Finally, I found some sensible mainstream publication article that tells the public the same thing as I did for years.
This recurring concern with European defense spending is understandable, but it mostly misses the point. Why? Because the fundamental problem isn’t inadequate latent capacity or even a lack of mobilized resources. The only “clear and present” military threat Europe faces today is a resurgent Russia (though this threat may not be nearly as great as alarmists maintain), and NATO’s European members possess the wherewithal to deal with the challenge on their own. Leaving the United States and Canada out of the equation, NATO’s European members have nearly four times Russia’s population, and their combined GDP is more than 12 times greater. More importantly, even at today’s supposedly “inadequate” spending levels, every year NATO’s European members (again: not counting the United States and Canada) spend at least five times more on defense than Russia does.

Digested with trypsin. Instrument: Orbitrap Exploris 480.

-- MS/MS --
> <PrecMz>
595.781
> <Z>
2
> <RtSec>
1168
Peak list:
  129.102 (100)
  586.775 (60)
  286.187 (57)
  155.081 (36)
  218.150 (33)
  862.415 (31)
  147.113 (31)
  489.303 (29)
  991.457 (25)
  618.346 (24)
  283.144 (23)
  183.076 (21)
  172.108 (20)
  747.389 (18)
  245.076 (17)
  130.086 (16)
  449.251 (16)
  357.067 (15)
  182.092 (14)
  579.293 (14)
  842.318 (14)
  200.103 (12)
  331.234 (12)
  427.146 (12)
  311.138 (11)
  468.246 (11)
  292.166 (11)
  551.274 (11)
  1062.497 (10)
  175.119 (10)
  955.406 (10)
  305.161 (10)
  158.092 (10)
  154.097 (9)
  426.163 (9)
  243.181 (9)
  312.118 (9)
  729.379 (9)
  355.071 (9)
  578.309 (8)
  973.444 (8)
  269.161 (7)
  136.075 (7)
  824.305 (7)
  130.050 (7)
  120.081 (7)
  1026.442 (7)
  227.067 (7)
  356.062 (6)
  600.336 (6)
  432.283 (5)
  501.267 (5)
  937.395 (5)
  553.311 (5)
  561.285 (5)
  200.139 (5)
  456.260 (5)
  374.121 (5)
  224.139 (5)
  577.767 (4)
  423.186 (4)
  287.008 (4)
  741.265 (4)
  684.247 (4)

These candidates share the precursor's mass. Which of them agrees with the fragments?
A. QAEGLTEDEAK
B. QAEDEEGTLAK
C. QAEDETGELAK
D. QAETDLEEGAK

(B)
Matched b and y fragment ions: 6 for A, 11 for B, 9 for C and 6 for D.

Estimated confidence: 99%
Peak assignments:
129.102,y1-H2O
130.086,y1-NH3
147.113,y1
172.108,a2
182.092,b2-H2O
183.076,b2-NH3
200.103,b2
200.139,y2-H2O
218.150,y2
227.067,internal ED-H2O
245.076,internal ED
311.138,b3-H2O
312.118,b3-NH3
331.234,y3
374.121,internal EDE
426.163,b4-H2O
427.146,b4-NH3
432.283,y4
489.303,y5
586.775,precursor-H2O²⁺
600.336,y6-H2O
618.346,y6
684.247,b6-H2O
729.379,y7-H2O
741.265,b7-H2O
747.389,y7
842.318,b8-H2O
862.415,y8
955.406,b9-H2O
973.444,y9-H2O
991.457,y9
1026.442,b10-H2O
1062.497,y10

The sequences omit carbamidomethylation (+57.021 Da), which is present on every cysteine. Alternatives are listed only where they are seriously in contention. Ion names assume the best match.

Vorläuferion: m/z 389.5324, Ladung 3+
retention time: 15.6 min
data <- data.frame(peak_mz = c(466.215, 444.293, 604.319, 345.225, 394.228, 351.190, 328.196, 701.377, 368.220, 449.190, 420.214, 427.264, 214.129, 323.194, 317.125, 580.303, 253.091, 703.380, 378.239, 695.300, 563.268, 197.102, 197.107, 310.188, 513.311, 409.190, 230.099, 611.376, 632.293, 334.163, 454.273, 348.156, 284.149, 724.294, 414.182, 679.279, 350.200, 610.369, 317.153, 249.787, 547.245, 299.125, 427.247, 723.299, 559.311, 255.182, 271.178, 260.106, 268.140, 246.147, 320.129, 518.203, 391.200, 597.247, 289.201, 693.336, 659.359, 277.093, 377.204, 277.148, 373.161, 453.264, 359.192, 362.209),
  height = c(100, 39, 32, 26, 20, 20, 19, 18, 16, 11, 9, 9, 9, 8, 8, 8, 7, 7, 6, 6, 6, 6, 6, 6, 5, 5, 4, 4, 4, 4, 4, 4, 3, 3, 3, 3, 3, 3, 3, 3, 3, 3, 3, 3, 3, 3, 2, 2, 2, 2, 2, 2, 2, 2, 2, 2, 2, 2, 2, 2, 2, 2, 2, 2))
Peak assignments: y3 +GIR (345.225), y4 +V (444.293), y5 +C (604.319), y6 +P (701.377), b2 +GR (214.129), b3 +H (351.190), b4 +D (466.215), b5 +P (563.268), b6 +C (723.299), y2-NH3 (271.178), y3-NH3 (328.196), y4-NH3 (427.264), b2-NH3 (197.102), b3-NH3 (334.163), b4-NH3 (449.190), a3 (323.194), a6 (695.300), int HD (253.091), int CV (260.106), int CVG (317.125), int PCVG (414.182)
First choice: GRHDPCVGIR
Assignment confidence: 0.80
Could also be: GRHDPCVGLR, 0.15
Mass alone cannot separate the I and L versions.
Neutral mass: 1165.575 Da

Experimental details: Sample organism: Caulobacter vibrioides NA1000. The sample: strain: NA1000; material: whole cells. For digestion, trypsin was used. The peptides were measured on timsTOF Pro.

The problem, in other words, is not the amount of money that European countries devote to national security. The problem rather is that they don’t spend these funds very effectively and don’t coordinate their defense activities as well as they could. Despite numerous attempts, Europe’s long-promised “Common Foreign and Security Policy” remains an aspiration, not a reality. This failure isn’t at all surprising, because CFSP is an EU initiative and the EU is still more of a collection of nation-states rather than a fully integrated community. The key point, however, is that throwing more euros (or kroner or zlotys) at the problem won’t fix it.
On this occasion I'd like to present you the current IISS infographic on global military spending.
|click to enlarge, source: IISS|